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Total Eclipse of the Heart

The Forge Collective Blog Birds N Bones Jewelry
- Elizabeth Mikutowicz -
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A total solar eclipse is taking place on Monday, August 2. This is an exciting and rare event where the path of the sun and moon intersect and the sun is completely obscured by the moon. When this celestial coincidence occurs, the sun and moon appear to be exactly the same size, even though the sun is really 400 times larger than the moon. The result is that only the sun's bright halo, the corona, is viewable, and we experience a rare phenomenon that many of us have never seen, several minutes of midday darkness.  In order to see the total eclipse, you must be within its path of totality. Those not in its direct path will view a partial solar eclipse. 
This eclipse will be viewable from the contiguous United States and it's the first total solar eclipse since 1979. It is also the first time a total solar eclipse has traversed the entire country since 1918. The eclipse's path will begin in the pacific northwest, in Salem, Oregon and will arc across a diagonal path to Charleston, South Carolina in the south east. It will begin just after 10am PT and will conclude just before 3pm ET as it travels its path across the U.S.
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total Solar Eclipse GIF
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During the total solar eclipse, when the sun is completely covered, it's as bright as a full moon and can be viewed directly without any special eye protection. When viewing a partial solar eclipse, part of the sun is still partially viewable because the moon only covers a portion of the sun. Because of this, it is still very bright and potentially very damaging to view directly. To view safely, use special solar filters or eclipse glasses. Even the darkest sunglasses are not suitable! 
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We learned a new word while writing this blog, "Eclipsophile," those that travel in order to seek out celestial events. It seems like this rare event is creating quite a lot of eclipsophiles, and why shouldn't it!? This kind of event only happens once every few decades! On the west coast, people are flocking to Eastern Oregon. Not only are there many locations in the area of totality, but it's also nearly the first place the shadow hits landfall, and has slightly more reliable eclipse viewing weather than the Oregon coast. There are several festivals popping up, offering music, arts, and science, all in honor of the eclipse.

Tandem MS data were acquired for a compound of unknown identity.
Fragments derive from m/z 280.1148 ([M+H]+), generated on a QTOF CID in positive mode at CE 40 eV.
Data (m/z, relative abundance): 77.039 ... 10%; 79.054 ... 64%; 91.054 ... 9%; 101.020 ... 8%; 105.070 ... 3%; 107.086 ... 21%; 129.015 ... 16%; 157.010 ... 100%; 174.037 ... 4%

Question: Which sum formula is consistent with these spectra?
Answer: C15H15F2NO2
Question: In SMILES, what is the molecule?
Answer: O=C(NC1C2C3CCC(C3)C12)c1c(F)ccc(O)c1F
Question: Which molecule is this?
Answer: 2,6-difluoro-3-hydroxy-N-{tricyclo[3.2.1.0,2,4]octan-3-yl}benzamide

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Another novel idea for viewing the eclipse that some are attempting is viewing from an airplane! The benefit here being, you're above the weather so your view won't be thwarted by fog or clouds. Additionally, you're actually closer to the sun with a more direct view, which results in less distortion from the atmosphere, and the potential to view the eclipse for longer. Beyond the undeniable benefits of this, it's just a really cool perspective to view such a rare and fascinating occurrence! Rather than standing below looking up at the sun as it's obscured and darkness encroaches, you'll see the sweeping shadow of the moon as it travels across the earth. But beware, you'll want to make sure your seats are on the correct side of the plane for viewing! The idea of watching from a plane has me wondering, "what would it look like from space"!?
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The unique position of the moon in relation to the sun has strong astrological implications that impact all of us directly. Eclipses signal the passing of one phase and the beginning of another. Solar eclipses occur about every 18 months, so use this as a time to set intentions for that next time frame. Also, take time to think about the past 18 months and what is concluding for you. While the eclipse will ultimately affect each astrological sign and each person differently, it all boils down to what you experience personally, and what you're going to do with that experience. As you think about what that experience might be like and how you want to allow it to impact your life, take a peek at our lunar jewelry. It just might help you navigate this experience, or at the very least, be a lovely memento of this rare celestial phenomenon. 

 

Curious Insight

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